Assessment | Biopsychology | Comparative | Cognitive | Developmental | Language | Individual differences | Personality | Philosophy | Social |
Methods | Statistics | Clinical | Educational | Industrial | Professional items | World psychology |

Professional Psychology: Debating Chamber · Psychology Journals · Psychologists

Roberto Assagioli (February 27, 1888-August 23, 1974) was an influential Italian psychiatrist, born in Venice. He was the founder of the transpersonal psychology movement known as Psychosynthesis.


Assagioli was a student of Sigmund Freud and introduced Freud's teachings to the medical fraternity in Florence in 1910. He is one of three Italians credited with being pioneers of the psychoanalytic movement.

At the same time, around 1910, Assagioli laid the groundwork for Psychosynthesis. He saw that there was a need for something beyond analysis. This was the need for a person to become whole - to be united in synthesis.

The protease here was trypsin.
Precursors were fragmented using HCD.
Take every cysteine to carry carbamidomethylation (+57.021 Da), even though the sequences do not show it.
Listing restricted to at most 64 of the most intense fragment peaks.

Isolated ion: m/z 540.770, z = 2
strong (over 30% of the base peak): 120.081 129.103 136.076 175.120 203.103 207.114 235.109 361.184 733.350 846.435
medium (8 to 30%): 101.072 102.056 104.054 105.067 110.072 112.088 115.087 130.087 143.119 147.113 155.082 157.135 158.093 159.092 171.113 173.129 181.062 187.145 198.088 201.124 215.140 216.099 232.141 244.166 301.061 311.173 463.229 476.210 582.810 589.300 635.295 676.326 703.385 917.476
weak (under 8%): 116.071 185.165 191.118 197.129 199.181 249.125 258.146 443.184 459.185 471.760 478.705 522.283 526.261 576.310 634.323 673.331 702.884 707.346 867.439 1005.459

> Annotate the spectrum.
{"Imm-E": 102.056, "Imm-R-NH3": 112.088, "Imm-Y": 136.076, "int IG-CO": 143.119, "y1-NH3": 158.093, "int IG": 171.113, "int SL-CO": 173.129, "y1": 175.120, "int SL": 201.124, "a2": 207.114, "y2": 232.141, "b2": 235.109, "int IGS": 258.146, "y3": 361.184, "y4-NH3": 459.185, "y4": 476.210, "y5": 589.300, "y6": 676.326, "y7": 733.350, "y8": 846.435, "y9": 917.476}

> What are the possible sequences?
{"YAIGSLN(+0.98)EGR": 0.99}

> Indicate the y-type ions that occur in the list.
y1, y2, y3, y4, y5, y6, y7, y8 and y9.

Assagioli maintained that just as there was a lower unconscious, there was also a superconscious. He describes this as a realm of the psyche which contains our deepest potential, the source of the unfolding pattern of our unique human path of development. Assagioli formulated his discoveries into an approach he called psychosynthesis. This term of course distinguishes it from psychoanalysis, but Assagioli did not mean thereby to replace psychoanalysis, but rather to complement and include it.

Psychosynthesis then is not simply a model of pathology and treatment, but a developmental approach which can help guide a person to understand the meaning of their human life within the broad context of synthesis - the drive towards the harmonisation of all relationships, whether intrapersonal, or interpersonal, between individuals and groups.

"Only the development of his inner powers can offset the dangers inherent in man's losing control of the tremendous natural forces at his disposal and becoming the victim of his own achievements." - Roberto Assagioli, The Act of Will, 2002, p. 6

Selected worksEdit

See alsoEdit

External linksEdit

This page uses Creative Commons Licensed content from Wikipedia (view authors).